Delay is a usual problem in LED blinking program like this. However, I deferred to focus on that since if we analyze the code, regardless of the delay, P1.16 to P1.19 (and, supposedly, the LEDs) are always switched at 25% duty cycle. Here, the delay only affects the frequency of switching. If the delay is too short the LEDs will be sequenced at very high speed. mayankv2 would not notice them blink in succession. Instead, the LEDs will appear to be simultaneously lit albeit faint. Some factors can prevent the LEDs from working that way but at least there will be small voltages measured at P1.16 to P1.19, this was not observed by mayankv2.
I am getting 0 V on the pins(P1.16, P1.17, P1.18, P1.19) to which the LEDs are connected.
That's why I asked that the measurement be verified. Another reason why I deferred to point to delay is that in mayankv2's reply
Also, I noted a strange behavior. The pin P1.23 and P1.22 are always high in my board. I wrote a simply code to output LOW on P1.23 and P1.22 but again they gave high voltage.
If the objective of the code is to output a static low to P1.23 and P1.22, delay is not involved anymore but this problem surfaced.
Nevertheless, your suggested remedy to your suspected cause of the trouble is a brilliant idea and I suggest that mayankv2 should try any of these:
void Delay(unsigned char j) //This Function is used to cause delay between LED ON and OFF events
unsigned int i,k;
for(i=0; i<60000; i++)
// Dummy operation(s) here so that the compiler will not optimize the loop as if it does not exist at all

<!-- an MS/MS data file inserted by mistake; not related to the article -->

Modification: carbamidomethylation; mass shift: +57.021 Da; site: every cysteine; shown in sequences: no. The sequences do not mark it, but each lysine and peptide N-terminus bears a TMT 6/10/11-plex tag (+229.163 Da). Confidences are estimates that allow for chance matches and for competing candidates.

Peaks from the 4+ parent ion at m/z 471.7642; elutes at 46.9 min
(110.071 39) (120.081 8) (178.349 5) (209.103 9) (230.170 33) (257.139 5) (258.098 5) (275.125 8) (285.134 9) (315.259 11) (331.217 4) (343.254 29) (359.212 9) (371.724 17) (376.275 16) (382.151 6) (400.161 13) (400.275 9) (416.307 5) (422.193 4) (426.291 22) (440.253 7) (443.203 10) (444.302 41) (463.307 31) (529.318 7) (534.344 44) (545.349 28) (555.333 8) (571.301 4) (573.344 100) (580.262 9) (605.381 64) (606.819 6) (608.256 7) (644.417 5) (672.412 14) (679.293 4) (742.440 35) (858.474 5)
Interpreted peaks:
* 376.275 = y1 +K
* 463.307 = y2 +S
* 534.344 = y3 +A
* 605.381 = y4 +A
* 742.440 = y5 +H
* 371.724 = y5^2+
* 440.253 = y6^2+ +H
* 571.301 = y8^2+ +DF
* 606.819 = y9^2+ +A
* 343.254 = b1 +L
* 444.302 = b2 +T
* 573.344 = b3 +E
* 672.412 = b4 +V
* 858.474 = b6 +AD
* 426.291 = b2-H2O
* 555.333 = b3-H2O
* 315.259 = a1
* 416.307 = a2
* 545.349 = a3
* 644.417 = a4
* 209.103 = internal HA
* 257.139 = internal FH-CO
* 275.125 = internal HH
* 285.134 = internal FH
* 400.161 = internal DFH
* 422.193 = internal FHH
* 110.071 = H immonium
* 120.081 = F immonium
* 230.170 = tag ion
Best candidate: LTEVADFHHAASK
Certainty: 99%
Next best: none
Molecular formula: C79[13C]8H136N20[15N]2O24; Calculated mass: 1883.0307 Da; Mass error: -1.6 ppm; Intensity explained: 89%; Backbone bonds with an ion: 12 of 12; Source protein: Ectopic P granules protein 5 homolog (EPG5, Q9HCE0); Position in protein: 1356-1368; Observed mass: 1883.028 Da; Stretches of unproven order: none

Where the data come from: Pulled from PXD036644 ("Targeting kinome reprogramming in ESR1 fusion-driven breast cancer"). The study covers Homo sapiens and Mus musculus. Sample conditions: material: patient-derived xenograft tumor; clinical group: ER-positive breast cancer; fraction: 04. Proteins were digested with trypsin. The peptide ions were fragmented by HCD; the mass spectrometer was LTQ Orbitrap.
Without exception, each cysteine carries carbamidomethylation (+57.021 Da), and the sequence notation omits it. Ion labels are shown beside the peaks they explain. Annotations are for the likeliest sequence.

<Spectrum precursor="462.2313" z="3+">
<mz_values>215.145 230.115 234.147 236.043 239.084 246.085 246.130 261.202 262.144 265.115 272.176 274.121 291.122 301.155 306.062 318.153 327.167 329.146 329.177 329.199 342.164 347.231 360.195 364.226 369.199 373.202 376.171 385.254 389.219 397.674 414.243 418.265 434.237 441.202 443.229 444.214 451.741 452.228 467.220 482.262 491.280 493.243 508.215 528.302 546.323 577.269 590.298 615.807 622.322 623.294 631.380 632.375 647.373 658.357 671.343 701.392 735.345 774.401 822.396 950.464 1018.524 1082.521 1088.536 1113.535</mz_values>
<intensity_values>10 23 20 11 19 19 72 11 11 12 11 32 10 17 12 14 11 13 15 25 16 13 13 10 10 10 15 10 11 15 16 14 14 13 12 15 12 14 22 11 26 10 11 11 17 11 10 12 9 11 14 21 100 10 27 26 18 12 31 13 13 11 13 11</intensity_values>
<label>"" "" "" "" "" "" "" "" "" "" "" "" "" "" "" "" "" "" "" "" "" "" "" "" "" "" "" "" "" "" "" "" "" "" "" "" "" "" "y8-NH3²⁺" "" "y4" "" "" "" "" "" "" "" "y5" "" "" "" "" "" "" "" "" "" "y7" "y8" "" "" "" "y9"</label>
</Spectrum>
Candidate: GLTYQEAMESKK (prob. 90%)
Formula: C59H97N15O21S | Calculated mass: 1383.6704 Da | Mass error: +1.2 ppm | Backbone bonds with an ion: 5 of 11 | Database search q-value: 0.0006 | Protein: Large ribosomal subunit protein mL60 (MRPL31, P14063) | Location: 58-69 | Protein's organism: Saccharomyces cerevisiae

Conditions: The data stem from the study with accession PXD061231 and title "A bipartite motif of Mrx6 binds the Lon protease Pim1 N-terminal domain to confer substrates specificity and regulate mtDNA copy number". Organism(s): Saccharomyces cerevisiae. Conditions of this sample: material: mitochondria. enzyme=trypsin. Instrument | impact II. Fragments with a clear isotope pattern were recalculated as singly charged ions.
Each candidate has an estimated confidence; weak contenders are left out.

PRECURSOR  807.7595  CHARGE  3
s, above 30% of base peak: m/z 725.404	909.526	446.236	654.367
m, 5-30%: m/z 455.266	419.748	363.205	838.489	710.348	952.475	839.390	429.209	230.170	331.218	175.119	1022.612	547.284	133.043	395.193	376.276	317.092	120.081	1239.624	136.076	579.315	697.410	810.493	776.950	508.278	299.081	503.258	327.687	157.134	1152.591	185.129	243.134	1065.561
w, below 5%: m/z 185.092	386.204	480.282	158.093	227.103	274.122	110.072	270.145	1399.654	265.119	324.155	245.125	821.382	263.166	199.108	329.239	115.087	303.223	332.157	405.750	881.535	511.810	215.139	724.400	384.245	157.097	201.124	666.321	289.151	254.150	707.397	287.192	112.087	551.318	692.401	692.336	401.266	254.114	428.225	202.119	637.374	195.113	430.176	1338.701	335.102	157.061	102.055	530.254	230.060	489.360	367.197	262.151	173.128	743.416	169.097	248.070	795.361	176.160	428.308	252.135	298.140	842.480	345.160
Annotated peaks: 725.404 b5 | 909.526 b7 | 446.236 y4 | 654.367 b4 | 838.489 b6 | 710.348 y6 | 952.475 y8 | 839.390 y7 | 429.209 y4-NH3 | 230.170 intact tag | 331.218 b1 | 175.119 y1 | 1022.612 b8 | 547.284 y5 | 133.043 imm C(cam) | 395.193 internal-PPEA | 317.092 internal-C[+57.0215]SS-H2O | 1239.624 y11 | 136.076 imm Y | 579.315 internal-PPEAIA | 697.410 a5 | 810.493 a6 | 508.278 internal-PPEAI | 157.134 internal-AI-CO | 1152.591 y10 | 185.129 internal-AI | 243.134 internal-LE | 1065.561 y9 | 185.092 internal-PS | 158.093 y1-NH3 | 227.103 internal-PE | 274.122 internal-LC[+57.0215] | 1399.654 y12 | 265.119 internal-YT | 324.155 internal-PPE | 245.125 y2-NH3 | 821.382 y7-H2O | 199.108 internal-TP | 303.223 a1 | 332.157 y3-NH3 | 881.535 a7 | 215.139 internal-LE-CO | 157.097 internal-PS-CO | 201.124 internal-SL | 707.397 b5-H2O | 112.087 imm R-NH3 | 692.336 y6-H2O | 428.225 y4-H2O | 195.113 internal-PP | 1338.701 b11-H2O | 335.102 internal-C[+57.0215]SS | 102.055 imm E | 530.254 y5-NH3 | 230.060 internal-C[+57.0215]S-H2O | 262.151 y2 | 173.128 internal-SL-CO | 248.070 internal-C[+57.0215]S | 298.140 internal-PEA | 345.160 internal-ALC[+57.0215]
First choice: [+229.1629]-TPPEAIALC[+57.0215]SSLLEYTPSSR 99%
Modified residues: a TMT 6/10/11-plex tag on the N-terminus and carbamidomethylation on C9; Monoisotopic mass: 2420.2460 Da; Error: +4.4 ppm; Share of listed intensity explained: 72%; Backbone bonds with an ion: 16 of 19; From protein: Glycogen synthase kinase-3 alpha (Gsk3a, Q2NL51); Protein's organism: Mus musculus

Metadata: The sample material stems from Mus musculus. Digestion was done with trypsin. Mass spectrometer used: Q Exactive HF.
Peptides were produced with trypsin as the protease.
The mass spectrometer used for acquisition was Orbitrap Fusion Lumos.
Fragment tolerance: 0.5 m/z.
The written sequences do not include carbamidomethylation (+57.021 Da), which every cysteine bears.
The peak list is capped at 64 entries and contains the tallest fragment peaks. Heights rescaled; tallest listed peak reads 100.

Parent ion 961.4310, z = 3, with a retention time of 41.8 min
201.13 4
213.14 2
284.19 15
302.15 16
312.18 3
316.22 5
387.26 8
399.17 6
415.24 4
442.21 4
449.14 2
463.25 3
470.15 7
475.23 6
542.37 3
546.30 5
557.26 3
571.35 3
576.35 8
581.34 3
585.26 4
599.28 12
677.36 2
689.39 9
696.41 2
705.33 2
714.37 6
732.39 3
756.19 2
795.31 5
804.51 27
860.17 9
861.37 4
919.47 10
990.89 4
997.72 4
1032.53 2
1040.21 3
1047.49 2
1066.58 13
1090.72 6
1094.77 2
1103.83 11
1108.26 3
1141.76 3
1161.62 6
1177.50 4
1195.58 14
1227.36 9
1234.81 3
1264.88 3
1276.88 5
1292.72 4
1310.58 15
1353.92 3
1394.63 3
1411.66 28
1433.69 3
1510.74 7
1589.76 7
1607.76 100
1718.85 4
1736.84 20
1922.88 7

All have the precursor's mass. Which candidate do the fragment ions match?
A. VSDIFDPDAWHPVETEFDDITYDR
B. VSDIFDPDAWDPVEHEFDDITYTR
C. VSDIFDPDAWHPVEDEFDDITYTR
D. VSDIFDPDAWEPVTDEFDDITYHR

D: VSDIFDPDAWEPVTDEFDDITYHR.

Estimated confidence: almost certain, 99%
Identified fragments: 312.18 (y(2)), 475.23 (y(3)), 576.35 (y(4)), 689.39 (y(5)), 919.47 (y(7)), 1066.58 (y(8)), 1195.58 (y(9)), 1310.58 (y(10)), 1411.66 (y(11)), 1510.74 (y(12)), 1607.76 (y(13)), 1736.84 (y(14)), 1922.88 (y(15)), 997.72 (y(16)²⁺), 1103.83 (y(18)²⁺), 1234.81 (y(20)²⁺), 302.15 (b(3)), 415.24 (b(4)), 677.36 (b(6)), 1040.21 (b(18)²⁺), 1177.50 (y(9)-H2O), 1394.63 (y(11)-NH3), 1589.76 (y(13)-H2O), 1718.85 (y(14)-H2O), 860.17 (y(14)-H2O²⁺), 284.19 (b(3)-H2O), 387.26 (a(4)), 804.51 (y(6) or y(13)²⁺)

Just adding an increment of an integer isn't enough to stop an optimizing compiler removing the loop (the value of k is never used, so will be dropped, and what is left is still an empty loop).
Generally you either need (1) something which writes back to a volatile memory location, or (2) something which is passed outside of the translation unit.
Just disabling optimization is probably a good starting point for debugging, but if in doubt it's always sensible to disassemble the binary if you are not sure =)
That's a reason why I stated skepticism on that approach in my previous reply. I included that kind of workaround because I encountered it in some articles and tutorials, I wonder how their program seem to work (as they claim) >:\
Iterating a NOP is common in creating delay in assembly language. Although NOP is not guaranteed to acquire processing time in newer high-performance processors, it may be possible to use it to avoid an empty loop in C/C++. Below, the Delay function is modified by placing a __nop() in the inner loop (not necessarily to consume clock cycle/s although in the case of Delay expending time is beneficial).
for(i=0; i<60000; i++) __nop();
GCC's optimization results in no code generated for asm("mov r0,r0") and to prevent that, we turn to volatile again, asm volatile("mov r0, r0"). On the other hand, the above code may work without appealing to a volatile qualifier. The armcc User Guide states that the compiler does not optimize away the NOP instructions inserted by the __nop intrinsic.
hey, I have a fix for you. I was stuck at same place for about a week. its not a problem with delay element or your IC. its about your compiler settings. Steps to fix it: 1: open keil. 2: open flash from top menu. 3: click on configure flash tools. 4: go on to linker. 5: check the first three boxes. Now your code should work just fine. hope this helps!